Articles and commentary regarding the inner side of world events
January 4, 2007



Forgive those you love, and forgive even more

those you do not love.


              The challenge of being spiritual is to learn to forgive.


From: The Calendar of 100 Days


      Theexecution of Saddam Hussein on December 30, 2006  gives us an opportunity to reflect on what we understand about compassion and forgiveness, inspired by our awareness of each being as a soul.  Though most of us have not been directly affected in a physical sense by the crimes of Saddam against humanity, except to the extent that friends or loved ones served in the two Gulf wars, we are certainly aware of how these crimes were notoriously directed against his own people, how they destroyed the lives of many through their brutality and cruelty, and for this reason they continue to affect us emotionally.  It is with this as background that we seek justice, yet we need also to see if, and under what circumstances, forgiveness might be possible.  This question asks us to deepen our understanding both of justice, human and Divine, as well as of forgiveness.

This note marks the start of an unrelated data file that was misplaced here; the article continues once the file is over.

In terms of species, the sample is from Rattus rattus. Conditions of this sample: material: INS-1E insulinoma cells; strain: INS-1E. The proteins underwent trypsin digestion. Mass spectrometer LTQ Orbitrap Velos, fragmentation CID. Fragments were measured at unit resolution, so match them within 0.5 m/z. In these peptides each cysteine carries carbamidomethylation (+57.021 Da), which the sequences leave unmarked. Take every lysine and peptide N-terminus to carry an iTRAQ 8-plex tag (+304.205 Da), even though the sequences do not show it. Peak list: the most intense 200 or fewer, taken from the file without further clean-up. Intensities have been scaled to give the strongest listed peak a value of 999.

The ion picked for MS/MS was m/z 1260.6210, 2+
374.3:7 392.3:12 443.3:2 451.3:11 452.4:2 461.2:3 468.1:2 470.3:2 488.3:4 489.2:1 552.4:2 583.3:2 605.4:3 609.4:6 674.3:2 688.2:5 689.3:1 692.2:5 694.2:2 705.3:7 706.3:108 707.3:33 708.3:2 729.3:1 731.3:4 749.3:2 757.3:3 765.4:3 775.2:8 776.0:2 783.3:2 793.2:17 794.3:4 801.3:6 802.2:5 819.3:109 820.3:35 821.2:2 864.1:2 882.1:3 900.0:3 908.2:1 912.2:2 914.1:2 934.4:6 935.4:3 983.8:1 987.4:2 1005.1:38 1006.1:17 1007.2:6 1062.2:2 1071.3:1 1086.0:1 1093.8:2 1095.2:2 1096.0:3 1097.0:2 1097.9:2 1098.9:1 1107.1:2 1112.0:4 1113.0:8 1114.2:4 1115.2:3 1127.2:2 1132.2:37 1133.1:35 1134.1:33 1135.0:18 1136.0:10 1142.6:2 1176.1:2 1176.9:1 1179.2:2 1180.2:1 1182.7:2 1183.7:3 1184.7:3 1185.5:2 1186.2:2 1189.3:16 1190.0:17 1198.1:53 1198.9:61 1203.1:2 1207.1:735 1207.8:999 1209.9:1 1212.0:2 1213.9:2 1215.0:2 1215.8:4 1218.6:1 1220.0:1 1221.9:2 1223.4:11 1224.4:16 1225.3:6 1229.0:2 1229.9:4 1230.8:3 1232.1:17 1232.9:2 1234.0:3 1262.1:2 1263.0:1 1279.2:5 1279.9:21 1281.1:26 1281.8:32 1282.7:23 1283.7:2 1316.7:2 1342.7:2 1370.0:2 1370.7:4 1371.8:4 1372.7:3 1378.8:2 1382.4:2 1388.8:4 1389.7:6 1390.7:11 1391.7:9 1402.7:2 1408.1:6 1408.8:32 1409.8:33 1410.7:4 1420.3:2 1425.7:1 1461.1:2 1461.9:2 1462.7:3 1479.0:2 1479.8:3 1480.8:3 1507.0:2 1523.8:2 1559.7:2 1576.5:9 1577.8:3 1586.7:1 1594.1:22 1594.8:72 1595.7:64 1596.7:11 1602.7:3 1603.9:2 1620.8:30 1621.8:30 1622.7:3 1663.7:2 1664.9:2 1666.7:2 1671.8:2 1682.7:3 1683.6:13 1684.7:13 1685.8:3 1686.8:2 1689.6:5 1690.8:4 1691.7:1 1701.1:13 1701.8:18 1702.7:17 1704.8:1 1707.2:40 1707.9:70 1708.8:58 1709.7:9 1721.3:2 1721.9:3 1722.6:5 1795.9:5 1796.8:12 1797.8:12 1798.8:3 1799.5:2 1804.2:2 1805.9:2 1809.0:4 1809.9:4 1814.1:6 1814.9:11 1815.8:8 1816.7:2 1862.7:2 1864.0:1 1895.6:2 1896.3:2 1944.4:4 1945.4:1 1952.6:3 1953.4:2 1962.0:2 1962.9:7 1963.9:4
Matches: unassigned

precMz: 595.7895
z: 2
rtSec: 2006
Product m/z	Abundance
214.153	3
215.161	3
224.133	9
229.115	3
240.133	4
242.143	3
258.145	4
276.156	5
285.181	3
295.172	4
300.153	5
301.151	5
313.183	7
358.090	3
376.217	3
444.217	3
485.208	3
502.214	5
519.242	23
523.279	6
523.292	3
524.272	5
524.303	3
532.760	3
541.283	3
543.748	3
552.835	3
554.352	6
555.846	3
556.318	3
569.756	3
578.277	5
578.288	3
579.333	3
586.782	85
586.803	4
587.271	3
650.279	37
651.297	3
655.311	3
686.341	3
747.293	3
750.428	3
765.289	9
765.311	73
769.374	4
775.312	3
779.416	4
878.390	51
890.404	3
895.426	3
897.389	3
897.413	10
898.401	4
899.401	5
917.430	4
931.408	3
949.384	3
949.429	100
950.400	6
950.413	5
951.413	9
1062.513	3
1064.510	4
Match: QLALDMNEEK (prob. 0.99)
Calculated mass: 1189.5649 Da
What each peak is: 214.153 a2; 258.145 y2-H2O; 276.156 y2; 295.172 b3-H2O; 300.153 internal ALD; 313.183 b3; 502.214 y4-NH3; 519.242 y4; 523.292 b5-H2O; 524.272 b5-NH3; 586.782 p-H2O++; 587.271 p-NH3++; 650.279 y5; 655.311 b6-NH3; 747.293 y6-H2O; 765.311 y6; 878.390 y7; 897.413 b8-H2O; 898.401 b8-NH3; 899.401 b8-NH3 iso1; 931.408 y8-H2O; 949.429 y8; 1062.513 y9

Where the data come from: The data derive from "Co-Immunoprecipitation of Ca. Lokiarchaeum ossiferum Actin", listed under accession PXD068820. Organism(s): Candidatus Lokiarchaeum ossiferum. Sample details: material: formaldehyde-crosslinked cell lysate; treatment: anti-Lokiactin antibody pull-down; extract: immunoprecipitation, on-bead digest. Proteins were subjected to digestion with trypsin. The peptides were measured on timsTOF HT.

First and always, it must be said that forgiveness does not relate to actions; it relates to persons or souls.  Actions that incorporate harm to others are against life and carry consequences in a karmic sense.  Actions that do great harm involve an even greater responsibility and accountability in this regard.  From a spiritual perspective, all actions are weighed within the system of Divine justice known as Karma, and each soul who perpetrates crimes of any nature or harms life in any way will have to experience the consequences of their own behavior because the ‘law of cause and effect’ is universal.  So, too, will Saddam Hussein be held accountable within this same system.